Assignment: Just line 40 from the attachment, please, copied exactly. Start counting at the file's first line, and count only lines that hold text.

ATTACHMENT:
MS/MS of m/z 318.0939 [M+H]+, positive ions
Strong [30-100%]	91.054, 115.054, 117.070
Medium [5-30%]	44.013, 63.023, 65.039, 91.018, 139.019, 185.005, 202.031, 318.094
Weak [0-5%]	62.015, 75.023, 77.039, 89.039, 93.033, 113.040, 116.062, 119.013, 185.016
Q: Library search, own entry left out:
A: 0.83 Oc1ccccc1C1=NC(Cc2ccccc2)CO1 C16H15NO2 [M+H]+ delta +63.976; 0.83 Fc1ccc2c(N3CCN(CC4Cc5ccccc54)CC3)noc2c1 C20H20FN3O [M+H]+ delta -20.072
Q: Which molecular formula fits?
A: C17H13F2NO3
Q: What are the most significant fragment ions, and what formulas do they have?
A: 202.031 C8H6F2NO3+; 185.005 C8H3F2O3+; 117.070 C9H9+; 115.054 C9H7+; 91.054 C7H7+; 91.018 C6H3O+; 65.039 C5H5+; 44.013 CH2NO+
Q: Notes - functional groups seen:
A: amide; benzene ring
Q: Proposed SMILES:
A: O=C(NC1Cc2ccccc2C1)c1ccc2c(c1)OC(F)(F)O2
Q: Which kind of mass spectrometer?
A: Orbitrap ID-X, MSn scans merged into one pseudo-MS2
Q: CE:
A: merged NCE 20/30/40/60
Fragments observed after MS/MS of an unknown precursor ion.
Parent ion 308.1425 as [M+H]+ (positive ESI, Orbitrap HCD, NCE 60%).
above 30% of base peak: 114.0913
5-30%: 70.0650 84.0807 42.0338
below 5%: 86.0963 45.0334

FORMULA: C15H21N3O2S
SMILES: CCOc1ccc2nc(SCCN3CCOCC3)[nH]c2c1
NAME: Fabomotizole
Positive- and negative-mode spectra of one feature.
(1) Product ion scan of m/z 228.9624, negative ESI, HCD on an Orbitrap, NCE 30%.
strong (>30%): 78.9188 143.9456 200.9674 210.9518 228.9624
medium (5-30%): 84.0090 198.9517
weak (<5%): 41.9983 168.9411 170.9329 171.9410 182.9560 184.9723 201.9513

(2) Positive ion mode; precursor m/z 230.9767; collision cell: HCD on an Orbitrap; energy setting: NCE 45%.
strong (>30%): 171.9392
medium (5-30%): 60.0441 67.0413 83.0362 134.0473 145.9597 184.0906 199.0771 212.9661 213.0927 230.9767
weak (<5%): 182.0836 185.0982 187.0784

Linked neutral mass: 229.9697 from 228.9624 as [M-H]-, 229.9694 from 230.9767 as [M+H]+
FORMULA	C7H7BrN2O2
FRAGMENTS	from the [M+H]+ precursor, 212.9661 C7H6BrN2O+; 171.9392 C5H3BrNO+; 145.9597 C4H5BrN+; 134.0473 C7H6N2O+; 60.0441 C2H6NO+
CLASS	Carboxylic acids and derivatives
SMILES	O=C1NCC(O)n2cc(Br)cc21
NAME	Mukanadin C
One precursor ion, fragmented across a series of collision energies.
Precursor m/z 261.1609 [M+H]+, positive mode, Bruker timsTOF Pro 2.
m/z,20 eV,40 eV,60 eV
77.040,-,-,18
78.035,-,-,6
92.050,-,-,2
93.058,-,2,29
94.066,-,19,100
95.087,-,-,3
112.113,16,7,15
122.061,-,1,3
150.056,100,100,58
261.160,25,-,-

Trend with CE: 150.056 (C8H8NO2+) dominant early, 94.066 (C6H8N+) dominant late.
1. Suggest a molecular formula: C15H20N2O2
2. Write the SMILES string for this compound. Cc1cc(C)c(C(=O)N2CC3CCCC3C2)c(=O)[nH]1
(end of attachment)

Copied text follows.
SMILES	O=C1NCC(O)n2cc(Br)cc21